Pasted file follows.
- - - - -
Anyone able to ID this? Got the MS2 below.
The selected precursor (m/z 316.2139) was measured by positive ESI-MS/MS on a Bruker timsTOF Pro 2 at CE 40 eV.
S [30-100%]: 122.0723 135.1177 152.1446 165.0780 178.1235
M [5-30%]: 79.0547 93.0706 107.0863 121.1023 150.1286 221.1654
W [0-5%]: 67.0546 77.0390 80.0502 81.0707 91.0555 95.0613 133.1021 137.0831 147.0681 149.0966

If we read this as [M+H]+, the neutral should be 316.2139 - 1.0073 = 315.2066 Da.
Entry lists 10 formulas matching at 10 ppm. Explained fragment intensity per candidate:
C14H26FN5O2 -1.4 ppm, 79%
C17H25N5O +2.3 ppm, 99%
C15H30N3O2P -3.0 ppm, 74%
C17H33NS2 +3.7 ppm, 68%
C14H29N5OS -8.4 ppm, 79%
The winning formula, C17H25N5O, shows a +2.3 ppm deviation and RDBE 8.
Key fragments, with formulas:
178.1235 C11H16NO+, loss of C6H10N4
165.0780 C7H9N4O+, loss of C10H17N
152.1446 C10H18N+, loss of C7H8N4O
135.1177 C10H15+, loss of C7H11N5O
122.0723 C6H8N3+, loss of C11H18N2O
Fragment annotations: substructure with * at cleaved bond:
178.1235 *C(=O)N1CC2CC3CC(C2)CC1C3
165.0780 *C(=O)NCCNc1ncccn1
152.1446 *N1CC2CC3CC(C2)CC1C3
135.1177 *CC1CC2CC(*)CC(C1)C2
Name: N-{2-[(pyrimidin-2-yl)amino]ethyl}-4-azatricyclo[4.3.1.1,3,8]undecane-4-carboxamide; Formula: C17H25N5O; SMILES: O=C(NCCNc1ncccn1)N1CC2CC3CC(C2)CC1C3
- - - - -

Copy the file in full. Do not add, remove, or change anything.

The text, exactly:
Anyone able to ID this? Got the MS2 below.
The selected precursor (m/z 316.2139) was measured by positive ESI-MS/MS on a Bruker timsTOF Pro 2 at CE 40 eV.
S [30-100%]: 122.0723 135.1177 152.1446 165.0780 178.1235
M [5-30%]: 79.0547 93.0706 107.0863 121.1023 150.1286 221.1654
W [0-5%]: 67.0546 77.0390 80.0502 81.0707 91.0555 95.0613 133.1021 137.0831 147.0681 149.0966

If we read this as [M+H]+, the neutral should be 316.2139 - 1.0073 = 315.2066 Da.
Entry lists 10 formulas matching at 10 ppm. Explained fragment intensity per candidate:
C14H26FN5O2 -1.4 ppm, 79%
C17H25N5O +2.3 ppm, 99%
C15H30N3O2P -3.0 ppm, 74%
C17H33NS2 +3.7 ppm, 68%
C14H29N5OS -8.4 ppm, 79%
The winning formula, C17H25N5O, shows a +2.3 ppm deviation and RDBE 8.
Key fragments, with formulas:
178.1235 C11H16NO+, loss of C6H10N4
165.0780 C7H9N4O+, loss of C10H17N
152.1446 C10H18N+, loss of C7H8N4O
135.1177 C10H15+, loss of C7H11N5O
122.0723 C6H8N3+, loss of C11H18N2O
Fragment annotations: substructure with * at cleaved bond:
178.1235 *C(=O)N1CC2CC3CC(C2)CC1C3
165.0780 *C(=O)NCCNc1ncccn1
152.1446 *N1CC2CC3CC(C2)CC1C3
135.1177 *CC1CC2CC(*)CC(C1)C2
Name: N-{2-[(pyrimidin-2-yl)amino]ethyl}-4-azatricyclo[4.3.1.1,3,8]undecane-4-carboxamide; Formula: C17H25N5O; SMILES: O=C(NCCNc1ncccn1)N1CC2CC3CC(C2)CC1C3